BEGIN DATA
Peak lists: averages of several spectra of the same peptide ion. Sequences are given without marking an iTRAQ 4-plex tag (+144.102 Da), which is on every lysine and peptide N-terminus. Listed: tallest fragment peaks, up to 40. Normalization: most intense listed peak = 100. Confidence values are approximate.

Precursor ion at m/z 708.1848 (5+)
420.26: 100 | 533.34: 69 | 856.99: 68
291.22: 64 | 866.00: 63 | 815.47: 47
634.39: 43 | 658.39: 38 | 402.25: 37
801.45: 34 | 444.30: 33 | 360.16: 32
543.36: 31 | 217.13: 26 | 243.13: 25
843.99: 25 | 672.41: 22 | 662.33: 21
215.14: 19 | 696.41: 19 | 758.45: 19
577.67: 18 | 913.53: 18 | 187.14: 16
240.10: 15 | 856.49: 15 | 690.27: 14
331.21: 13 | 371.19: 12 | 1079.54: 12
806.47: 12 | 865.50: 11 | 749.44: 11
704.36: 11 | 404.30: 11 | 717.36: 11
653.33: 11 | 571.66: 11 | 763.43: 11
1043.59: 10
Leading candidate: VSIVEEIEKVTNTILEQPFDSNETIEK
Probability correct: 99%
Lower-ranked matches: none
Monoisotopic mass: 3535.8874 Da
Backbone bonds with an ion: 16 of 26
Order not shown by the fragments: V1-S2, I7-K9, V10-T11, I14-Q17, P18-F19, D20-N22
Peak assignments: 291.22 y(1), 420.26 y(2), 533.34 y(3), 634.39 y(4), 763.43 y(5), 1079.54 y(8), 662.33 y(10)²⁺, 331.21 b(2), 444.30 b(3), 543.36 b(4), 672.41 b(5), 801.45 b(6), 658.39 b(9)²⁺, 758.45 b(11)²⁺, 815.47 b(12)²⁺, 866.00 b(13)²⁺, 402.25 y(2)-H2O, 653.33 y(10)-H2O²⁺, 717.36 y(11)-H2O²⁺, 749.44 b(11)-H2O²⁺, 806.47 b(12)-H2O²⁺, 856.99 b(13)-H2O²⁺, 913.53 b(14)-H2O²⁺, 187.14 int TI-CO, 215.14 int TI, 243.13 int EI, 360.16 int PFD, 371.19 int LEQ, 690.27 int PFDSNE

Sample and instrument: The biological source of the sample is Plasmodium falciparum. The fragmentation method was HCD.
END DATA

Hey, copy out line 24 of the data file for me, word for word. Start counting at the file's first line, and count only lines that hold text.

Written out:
Sample and instrument: The biological source of the sample is Plasmodium falciparum. The fragmentation method was HCD.